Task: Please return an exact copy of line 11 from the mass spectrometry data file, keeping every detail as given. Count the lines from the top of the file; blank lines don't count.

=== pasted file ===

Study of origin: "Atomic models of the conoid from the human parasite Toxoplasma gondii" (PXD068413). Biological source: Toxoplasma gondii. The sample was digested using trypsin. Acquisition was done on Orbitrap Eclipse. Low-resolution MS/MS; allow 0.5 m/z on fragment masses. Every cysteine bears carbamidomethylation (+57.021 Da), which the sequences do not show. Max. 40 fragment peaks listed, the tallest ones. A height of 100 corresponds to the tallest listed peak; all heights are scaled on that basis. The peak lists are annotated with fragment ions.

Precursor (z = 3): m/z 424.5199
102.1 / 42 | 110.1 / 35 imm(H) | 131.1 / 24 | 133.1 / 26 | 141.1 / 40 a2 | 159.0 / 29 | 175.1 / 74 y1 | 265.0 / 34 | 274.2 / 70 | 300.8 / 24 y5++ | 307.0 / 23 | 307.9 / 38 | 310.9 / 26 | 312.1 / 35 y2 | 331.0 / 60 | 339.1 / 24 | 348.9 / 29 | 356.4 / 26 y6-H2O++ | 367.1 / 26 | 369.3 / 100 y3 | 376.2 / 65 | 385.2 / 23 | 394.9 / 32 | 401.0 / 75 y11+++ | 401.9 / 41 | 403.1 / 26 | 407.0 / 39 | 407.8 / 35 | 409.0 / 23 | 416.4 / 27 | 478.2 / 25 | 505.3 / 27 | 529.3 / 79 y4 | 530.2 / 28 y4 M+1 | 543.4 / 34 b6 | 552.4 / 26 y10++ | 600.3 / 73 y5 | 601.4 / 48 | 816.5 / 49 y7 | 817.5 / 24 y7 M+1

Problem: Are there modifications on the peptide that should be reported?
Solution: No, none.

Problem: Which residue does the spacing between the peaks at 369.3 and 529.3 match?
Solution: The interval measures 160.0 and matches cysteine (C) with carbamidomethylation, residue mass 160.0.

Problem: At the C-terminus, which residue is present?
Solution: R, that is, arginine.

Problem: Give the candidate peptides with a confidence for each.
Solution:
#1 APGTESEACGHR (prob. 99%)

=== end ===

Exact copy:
Solution: